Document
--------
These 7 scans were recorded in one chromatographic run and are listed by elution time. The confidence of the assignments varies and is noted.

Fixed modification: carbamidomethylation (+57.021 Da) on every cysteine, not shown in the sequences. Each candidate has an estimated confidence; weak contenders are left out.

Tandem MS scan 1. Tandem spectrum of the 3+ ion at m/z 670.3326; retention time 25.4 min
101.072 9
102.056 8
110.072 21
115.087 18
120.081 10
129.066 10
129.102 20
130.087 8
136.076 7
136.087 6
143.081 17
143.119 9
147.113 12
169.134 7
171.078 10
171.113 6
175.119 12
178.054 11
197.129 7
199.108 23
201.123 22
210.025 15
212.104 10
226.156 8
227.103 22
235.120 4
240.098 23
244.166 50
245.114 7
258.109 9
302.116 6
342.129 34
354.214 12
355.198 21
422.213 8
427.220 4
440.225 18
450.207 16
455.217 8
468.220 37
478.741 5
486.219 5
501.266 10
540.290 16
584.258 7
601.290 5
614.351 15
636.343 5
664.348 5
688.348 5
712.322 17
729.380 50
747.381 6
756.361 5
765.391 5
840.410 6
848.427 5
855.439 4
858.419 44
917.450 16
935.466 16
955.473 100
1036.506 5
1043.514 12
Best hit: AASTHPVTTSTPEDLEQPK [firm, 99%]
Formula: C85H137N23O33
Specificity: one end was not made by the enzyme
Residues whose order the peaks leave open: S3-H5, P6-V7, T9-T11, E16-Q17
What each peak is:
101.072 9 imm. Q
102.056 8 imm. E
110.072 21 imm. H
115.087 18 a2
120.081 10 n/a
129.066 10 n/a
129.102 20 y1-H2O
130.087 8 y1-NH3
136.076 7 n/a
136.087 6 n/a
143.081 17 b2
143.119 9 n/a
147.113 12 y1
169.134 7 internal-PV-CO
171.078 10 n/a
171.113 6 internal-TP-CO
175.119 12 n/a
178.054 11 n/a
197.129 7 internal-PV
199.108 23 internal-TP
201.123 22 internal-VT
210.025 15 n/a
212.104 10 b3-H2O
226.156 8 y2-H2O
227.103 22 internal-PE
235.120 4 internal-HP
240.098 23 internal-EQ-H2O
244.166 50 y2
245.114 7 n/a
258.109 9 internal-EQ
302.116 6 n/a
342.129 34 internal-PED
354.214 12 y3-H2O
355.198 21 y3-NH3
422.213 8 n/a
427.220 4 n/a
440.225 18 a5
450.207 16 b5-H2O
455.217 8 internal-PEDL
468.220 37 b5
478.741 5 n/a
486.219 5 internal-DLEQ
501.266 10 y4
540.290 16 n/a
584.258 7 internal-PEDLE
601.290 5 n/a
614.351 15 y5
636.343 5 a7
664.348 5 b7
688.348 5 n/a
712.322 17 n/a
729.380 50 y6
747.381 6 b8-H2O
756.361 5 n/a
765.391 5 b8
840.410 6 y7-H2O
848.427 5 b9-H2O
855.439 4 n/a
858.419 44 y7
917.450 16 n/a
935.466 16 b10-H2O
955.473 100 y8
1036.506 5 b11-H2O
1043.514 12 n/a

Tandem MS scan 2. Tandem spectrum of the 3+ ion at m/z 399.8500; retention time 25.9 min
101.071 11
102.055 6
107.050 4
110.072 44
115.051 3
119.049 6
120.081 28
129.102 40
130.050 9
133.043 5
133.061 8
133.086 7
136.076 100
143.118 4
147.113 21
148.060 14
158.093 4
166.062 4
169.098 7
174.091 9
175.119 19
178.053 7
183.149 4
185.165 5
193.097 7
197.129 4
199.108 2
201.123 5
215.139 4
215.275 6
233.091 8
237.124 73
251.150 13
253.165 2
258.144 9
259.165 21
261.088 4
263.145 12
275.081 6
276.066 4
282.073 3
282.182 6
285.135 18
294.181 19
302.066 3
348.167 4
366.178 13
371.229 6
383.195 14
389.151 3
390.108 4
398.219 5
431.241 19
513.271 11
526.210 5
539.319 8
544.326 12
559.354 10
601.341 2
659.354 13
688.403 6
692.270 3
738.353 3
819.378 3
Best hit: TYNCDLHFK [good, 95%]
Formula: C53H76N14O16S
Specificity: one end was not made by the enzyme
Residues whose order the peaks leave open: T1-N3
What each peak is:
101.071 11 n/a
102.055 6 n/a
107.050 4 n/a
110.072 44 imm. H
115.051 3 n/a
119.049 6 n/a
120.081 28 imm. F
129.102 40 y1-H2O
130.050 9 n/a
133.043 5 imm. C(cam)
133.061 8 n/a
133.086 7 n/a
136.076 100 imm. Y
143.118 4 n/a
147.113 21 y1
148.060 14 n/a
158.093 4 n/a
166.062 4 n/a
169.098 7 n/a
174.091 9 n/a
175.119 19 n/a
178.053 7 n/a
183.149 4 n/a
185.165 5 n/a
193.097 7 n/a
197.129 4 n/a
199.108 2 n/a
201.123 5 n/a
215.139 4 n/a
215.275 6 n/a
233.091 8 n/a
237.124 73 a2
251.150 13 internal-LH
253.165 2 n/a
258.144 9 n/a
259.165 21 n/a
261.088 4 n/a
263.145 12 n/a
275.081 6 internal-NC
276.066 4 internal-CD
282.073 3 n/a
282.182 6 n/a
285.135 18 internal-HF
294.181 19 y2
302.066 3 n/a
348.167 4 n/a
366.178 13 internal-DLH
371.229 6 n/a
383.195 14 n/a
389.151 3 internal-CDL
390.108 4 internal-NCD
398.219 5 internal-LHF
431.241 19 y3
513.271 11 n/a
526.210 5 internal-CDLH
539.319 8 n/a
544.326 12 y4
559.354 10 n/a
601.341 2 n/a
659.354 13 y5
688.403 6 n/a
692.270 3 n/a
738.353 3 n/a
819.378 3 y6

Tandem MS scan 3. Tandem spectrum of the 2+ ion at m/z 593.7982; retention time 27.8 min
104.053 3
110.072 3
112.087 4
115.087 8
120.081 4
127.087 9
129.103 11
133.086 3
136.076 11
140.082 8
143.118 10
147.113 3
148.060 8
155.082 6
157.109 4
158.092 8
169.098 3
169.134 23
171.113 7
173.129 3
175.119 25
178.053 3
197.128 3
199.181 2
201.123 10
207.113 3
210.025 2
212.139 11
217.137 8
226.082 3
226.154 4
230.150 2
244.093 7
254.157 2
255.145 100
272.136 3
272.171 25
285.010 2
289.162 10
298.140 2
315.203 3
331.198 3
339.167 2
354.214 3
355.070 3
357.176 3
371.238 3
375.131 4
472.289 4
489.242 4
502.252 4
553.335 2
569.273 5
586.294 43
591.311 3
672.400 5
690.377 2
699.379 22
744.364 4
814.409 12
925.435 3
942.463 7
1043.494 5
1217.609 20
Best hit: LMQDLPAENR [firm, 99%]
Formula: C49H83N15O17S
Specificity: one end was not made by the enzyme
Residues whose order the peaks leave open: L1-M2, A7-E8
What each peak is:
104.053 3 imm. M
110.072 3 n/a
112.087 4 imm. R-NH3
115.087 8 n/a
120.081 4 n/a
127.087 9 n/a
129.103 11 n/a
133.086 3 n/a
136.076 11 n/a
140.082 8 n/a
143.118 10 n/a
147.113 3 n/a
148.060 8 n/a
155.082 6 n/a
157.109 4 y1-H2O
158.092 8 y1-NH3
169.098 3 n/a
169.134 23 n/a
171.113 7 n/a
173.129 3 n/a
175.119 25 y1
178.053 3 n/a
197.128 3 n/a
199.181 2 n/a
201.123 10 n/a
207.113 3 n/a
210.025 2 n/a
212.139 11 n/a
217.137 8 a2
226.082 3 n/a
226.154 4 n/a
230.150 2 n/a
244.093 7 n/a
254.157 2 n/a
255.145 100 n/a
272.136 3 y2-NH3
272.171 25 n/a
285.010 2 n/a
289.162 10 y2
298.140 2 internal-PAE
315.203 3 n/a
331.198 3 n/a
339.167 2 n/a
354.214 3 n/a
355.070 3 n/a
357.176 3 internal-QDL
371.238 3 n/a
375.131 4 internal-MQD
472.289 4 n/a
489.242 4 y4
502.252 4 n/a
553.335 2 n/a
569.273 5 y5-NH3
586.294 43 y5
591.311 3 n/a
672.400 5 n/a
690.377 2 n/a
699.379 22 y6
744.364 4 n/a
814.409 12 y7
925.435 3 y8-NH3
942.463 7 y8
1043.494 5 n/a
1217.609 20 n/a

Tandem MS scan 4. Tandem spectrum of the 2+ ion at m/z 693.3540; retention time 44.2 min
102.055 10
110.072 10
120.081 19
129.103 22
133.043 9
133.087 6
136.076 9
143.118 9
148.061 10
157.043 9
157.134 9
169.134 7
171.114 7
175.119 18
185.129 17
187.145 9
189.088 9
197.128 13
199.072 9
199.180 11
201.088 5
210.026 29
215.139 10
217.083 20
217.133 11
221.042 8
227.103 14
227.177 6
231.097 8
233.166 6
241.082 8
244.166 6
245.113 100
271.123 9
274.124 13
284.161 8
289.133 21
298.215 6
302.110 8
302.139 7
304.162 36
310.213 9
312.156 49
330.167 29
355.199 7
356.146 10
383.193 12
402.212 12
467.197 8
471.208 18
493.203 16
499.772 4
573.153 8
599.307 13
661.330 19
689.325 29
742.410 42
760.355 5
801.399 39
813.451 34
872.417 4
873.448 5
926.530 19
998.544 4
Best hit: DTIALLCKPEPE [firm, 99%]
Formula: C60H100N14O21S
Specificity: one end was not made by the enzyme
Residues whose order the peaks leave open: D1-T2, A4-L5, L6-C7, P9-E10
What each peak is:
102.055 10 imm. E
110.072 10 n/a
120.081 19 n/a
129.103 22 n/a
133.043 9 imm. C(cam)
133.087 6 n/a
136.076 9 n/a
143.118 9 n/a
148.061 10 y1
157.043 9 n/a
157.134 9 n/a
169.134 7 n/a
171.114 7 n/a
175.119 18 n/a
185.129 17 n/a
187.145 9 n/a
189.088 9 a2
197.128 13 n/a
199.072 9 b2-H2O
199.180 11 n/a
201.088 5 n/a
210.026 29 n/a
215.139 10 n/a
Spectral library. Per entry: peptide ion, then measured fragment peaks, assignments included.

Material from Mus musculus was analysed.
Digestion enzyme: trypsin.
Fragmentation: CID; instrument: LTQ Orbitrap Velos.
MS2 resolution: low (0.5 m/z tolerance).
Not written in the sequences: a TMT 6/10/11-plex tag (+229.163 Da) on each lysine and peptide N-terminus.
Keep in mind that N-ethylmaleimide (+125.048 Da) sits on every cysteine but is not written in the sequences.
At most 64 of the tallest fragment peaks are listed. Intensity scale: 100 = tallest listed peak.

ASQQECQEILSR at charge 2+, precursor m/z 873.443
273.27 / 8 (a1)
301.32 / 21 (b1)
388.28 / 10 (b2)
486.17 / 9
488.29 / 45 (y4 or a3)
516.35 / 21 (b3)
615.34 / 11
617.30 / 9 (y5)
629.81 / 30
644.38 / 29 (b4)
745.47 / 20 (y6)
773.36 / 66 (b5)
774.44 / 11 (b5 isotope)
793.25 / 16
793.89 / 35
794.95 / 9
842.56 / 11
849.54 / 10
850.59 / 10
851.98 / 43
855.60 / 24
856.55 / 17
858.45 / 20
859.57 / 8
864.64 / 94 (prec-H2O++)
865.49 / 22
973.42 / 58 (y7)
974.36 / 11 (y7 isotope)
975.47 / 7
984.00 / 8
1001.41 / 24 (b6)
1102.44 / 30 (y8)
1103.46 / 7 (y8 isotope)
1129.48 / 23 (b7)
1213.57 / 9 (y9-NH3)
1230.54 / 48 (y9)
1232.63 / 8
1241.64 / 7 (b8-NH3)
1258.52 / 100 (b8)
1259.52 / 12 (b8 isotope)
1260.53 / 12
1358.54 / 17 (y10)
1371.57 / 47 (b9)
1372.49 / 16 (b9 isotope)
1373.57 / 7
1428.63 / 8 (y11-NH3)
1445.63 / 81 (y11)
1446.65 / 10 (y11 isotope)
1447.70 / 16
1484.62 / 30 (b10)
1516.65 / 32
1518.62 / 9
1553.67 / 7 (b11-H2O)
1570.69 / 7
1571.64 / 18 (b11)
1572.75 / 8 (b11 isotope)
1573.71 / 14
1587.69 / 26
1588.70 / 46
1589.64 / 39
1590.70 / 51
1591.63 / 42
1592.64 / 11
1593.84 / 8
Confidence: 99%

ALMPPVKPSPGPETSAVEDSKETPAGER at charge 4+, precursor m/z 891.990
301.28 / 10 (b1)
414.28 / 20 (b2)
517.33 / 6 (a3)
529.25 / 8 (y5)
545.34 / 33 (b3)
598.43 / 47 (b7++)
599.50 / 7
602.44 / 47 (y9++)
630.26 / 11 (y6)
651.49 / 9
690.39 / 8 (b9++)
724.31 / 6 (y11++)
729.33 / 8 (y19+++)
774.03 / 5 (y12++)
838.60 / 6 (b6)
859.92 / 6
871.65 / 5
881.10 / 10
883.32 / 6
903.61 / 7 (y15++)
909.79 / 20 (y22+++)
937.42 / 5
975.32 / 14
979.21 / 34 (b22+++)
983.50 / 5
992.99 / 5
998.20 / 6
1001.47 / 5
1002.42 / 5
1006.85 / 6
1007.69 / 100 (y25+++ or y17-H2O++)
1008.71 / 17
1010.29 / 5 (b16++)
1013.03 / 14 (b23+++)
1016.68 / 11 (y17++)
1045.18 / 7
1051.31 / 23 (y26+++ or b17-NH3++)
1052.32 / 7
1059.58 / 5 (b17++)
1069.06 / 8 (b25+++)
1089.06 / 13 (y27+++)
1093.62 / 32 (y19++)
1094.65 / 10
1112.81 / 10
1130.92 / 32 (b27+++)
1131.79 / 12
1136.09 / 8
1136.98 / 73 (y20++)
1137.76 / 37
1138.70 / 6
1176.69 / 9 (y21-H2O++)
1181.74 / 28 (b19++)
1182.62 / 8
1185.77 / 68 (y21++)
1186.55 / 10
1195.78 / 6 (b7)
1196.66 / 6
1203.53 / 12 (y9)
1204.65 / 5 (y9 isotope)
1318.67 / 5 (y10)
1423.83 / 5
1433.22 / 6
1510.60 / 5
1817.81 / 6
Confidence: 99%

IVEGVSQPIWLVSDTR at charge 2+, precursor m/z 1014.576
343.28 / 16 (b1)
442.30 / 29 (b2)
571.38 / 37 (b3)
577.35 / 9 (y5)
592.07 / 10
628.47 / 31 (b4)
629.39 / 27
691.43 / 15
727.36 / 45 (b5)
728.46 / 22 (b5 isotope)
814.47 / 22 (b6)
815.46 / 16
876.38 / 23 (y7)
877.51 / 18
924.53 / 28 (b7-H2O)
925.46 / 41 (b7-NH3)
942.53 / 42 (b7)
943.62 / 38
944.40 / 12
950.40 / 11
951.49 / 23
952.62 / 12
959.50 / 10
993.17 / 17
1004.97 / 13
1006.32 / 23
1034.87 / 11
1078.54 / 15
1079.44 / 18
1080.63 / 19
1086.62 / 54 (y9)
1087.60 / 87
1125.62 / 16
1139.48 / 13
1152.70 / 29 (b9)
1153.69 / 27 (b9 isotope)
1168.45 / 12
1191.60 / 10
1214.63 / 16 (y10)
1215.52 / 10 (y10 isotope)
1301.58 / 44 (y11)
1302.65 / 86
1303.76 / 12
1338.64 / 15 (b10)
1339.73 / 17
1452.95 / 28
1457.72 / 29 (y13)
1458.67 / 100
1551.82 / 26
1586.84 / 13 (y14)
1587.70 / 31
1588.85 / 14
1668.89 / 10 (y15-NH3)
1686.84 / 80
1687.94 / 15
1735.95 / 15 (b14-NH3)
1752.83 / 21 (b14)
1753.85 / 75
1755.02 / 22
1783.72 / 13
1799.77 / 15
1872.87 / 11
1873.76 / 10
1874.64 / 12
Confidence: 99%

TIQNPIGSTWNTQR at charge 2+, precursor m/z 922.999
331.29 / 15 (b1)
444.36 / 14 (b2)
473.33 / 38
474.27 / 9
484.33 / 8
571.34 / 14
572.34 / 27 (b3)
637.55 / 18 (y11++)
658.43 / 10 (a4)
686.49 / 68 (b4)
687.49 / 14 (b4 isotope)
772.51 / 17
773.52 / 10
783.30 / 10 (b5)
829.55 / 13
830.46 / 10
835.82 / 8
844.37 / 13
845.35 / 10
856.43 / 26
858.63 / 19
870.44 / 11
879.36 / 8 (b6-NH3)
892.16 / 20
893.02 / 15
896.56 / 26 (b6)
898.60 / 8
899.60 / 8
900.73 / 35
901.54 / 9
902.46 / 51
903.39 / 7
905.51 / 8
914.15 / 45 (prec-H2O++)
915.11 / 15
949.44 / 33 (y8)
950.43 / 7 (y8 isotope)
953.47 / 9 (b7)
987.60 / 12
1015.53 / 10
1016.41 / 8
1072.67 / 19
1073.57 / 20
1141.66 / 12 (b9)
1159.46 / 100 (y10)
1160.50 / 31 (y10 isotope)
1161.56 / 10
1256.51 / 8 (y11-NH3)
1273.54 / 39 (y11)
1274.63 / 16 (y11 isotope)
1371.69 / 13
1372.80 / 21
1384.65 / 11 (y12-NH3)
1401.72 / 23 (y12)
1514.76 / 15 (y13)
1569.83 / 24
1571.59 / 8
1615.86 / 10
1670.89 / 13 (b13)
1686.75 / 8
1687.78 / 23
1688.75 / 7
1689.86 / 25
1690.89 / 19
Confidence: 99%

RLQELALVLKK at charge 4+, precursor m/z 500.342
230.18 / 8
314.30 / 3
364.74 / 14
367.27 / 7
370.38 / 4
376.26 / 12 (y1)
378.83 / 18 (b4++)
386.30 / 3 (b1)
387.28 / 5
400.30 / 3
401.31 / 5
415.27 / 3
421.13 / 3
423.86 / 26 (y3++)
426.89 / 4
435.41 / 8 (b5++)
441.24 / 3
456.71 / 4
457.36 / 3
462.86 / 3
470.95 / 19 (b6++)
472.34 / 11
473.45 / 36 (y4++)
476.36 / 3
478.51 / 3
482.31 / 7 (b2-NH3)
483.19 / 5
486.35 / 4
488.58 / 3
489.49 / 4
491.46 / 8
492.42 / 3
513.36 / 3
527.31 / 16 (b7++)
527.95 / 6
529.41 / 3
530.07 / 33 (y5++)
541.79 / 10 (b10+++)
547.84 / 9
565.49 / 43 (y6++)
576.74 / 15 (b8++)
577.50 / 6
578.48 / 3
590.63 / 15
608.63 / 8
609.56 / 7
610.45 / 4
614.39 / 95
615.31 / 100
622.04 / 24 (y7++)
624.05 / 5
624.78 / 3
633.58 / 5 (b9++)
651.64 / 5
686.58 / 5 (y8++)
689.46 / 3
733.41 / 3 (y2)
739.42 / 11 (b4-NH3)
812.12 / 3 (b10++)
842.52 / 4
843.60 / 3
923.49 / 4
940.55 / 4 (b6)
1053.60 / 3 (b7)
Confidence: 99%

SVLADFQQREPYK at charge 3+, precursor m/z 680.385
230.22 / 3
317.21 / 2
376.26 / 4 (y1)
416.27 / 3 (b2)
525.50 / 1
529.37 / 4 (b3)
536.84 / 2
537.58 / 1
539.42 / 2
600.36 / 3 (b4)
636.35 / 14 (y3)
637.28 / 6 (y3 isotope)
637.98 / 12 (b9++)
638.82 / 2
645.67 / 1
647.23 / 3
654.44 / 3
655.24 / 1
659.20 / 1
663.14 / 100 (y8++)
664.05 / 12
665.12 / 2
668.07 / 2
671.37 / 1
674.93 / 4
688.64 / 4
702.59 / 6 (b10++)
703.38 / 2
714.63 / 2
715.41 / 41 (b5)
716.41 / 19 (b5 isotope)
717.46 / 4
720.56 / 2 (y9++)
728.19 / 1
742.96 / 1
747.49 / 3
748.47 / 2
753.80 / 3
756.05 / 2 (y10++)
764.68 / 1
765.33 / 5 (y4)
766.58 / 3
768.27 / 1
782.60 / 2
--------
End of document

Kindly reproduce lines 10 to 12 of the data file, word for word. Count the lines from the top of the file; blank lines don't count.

129.102 20
130.087 8
136.076 7